For the second year in a row, Norway has registered strong growth in PV installations, with around 18 MW of newly installed capacity in 2017.
If compared with other European markets, this result may not seem remarkable, but if we take into account the solar radiation of Europe’s northernmost country, and the fact that real incentives were introduced only recently, the growth of the Norwegian solar sector over the past year represents a clear sign of the maturity of PV technology.
According to new statistics released by local consultancy company, Multiconsult, which were published on the website of Norwegian solar association, Solenergiklyngen, the country’s cumulative capacity reached 44.9 MW as of the end of December 2017.
Last year’s additions represented a 59% increase compared to 2016, in which new additions totaled around 11 MW. In 2016, however, the market registered its largest annual growth, which totaled 366%.
The report reveals that solar was able to grow last year in Norway despite low power prices and weak support for solar energy projects, and thanks to improved PV costs and efficiencies.
The authors of the report also present different scenarios of the future growth of PV in the Scandinavian country. Overall, they expect cumulative installed solar power to range between 3 GW and 6 GW by 2030.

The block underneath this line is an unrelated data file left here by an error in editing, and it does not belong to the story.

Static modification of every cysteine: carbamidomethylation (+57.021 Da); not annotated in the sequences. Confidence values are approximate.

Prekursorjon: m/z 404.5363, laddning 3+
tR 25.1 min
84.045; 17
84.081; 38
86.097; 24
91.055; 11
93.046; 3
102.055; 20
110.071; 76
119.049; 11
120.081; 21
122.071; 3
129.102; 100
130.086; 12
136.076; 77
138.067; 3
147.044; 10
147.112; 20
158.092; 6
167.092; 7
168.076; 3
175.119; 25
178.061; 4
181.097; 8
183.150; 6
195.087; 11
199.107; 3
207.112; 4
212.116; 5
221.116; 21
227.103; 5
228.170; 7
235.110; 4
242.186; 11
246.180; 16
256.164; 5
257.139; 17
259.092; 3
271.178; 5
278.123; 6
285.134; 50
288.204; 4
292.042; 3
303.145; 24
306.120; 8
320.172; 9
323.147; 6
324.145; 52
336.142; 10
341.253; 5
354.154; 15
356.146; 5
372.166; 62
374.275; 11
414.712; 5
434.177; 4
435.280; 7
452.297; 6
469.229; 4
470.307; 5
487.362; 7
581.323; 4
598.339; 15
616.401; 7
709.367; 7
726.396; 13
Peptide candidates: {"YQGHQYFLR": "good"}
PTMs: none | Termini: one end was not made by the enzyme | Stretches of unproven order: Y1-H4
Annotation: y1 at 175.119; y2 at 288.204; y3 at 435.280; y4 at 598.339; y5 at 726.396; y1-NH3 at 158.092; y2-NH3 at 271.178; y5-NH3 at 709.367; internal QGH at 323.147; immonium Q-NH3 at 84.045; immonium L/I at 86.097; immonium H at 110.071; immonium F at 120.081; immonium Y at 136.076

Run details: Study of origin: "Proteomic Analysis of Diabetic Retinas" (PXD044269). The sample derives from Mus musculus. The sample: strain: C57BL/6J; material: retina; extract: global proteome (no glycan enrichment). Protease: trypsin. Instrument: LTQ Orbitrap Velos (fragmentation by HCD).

“The biggest growth and profitability is on commercial buildings. Especially larger building owners such as Oslo municipality, OBOS and Asko have paved the way for others, and shown that solar energy will be an important part of the future's environmentally efficient building. Solar energy is no longer a matter of specialists, but an important part of Norway's future energy mix, together with hydropower,” said Solenergiklyngen’s CEO, Trine Kopstad Berentsen.
The growth of the last two years has mainly been due to the fact that issues related to the uncertainty over the rules on self-consumption and green electricity certificates were resolved at the beginning of 2016.
Under the revised “Plus Customer” scheme (Plusskundeordningen), power utilities are required to buy power from PV system operators, while prior to 2016, the scheme was voluntary and power providers could decide if they paid PV system operators or not.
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